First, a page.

Wind Energy 2013: Lufft in the Bavarian Forest


Wind remains unchallenged in its top position among the types of renewable energies. The advantages are obvious: Compared to other “green energy sources,” wind power takes up relatively little space. Energy is produced without pollution and the investment costs pay off quickly. In addition, this fast-growing and highly innovative industry has undergone constant and tremendously rapid development. It currently employs some 70,000 people.

In 2013, too, the plans for the energy transition are encouraging, with a consistent expansion in wind energy scheduled to take place. This year will see an investment of €22bn in offshore wind farm installations in the North and Baltic Seas. To make this happen, a total of 2,150 km (1,335 mi) of power cables are being laid in the waters—a major project that will make the power supply for all of Germany even more sustainable. While offshore turbines are significantly more expensive than wind farms on land, they can also generate more efficient and reliable energy. The most effective combination is to have wind turbines both on land and in the sea.

While wind parks may seem to make the most sense along the coasts where they can catch the winds off the sea, there are also several  successful wind energy projects in southern Germany. Large-scale wind farms don’t make much sense in hilly terrains and energy production there is generally limited to higher mountain tops.  This is why individual turbines are often used in these landscapes. The Bavarian Forest is becoming increasingly interesting, however, as a site for wind turbines.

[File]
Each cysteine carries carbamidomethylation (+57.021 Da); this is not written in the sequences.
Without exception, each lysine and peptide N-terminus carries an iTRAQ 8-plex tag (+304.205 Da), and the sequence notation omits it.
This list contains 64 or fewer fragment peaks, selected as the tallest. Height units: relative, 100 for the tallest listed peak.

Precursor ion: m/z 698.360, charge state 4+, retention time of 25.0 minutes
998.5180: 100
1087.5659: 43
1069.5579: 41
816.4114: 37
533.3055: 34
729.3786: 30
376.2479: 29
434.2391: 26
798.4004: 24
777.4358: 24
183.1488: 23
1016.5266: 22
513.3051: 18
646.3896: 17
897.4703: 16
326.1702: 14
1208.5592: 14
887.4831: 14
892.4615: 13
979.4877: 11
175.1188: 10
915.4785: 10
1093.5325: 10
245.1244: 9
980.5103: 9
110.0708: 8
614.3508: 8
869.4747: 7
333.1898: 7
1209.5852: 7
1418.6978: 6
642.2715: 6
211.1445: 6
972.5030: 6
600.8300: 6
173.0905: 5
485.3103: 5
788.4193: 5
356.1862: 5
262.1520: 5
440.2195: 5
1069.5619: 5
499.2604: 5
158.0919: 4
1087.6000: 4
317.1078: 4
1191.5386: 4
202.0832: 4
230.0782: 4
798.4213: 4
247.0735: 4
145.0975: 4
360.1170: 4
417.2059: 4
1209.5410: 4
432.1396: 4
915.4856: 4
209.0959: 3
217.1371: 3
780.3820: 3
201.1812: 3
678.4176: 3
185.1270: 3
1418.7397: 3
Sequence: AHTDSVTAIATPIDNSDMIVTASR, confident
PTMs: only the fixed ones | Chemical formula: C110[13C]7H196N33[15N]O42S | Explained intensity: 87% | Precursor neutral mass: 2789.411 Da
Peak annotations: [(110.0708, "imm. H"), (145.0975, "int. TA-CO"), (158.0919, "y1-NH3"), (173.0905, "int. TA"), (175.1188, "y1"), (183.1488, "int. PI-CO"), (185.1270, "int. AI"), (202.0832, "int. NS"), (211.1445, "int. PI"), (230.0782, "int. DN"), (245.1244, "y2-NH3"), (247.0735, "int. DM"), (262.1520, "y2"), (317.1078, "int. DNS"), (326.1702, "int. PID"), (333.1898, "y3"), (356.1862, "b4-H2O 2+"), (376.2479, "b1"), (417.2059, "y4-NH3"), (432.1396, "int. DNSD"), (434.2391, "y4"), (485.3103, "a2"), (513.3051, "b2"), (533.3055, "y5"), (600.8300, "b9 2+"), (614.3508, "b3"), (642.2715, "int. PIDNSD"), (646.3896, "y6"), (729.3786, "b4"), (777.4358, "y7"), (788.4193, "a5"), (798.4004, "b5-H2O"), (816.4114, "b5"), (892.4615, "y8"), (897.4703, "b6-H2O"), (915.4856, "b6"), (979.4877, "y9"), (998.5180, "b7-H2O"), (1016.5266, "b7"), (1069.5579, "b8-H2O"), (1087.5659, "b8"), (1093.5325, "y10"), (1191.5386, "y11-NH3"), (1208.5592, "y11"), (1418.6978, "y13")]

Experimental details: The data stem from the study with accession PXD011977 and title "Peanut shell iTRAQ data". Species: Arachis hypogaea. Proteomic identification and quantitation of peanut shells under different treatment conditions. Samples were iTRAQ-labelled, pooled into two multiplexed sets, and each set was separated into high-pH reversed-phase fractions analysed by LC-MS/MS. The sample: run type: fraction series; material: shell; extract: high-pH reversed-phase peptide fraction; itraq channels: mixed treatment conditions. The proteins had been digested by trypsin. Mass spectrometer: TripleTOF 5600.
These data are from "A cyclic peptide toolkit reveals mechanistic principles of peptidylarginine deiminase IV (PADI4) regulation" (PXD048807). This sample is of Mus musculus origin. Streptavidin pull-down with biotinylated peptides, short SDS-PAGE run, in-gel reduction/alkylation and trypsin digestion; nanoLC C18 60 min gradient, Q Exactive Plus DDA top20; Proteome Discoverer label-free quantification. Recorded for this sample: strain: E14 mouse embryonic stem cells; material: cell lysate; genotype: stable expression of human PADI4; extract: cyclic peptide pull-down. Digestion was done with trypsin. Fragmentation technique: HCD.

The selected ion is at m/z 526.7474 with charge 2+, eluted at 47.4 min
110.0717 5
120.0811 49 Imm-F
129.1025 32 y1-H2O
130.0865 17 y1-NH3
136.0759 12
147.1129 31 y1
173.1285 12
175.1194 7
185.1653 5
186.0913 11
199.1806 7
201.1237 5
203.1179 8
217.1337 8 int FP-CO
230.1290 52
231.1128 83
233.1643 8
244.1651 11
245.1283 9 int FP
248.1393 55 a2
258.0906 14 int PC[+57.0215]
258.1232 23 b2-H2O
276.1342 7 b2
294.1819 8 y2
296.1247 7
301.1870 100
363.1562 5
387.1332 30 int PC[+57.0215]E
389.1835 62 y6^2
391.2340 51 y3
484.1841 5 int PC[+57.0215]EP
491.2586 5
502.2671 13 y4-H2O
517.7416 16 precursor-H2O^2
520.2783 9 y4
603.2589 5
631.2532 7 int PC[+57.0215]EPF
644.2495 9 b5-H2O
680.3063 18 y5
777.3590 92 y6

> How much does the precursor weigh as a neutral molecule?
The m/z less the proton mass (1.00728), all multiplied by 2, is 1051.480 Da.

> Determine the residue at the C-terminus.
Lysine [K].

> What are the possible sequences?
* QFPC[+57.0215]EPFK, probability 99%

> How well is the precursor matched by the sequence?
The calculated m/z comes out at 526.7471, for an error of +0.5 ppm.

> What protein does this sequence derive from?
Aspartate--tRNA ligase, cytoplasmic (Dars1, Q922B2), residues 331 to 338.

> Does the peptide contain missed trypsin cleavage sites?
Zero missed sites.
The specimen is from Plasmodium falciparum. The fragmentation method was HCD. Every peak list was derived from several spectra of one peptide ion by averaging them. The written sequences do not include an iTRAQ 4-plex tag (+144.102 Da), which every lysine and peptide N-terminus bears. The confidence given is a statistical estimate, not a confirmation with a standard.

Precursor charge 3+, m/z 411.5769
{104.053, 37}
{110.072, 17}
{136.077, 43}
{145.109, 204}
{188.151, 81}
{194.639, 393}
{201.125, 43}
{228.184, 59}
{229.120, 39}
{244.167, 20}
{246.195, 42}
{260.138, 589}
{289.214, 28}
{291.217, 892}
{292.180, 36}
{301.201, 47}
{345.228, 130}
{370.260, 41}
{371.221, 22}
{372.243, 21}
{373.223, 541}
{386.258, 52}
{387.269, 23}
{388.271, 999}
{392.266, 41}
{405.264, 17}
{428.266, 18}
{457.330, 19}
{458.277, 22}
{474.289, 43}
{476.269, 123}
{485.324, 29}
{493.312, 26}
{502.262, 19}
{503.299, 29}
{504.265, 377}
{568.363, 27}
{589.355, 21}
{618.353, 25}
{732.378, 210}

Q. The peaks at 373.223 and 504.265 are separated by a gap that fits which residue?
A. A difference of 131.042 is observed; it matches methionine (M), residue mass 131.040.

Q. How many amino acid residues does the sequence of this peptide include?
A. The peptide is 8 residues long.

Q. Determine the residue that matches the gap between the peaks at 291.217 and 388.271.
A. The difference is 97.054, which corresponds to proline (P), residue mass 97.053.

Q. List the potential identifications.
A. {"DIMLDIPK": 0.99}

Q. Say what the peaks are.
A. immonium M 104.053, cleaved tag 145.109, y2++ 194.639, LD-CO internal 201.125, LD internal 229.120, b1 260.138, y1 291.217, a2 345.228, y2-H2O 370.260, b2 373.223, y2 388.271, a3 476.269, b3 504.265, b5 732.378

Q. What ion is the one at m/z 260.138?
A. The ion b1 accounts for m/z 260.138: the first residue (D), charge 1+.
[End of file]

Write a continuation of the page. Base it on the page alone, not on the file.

Lufft ultrasonic anemometer Ventus-UMB on wind turbine in Bavarian Forest

We are delighted to be supporting wind energy production in the Bavarian Forest with our reliable control technology. Our Ventus UMB for wind energy applications has been attached to a Vestas wind turbine to replace the anemometer and wind vane. Since the Ventus has its own internal heating system, the risk of downtime has been minimized, especially the increased risk of icing in winter. The Ventus UMB measures both wind speed and direction and calculates the acoustic virtual temperature. The system is based on an ultrasonic measuring principle and is particularly stable by avoiding mechanical components prone to wear. This helps guarantee flawless operation of wind turbines regardless of the temperature, air humidity, air pressure, and other environmental factors. In so doing, Lufft is making a relevant contribution to the continued energy transition.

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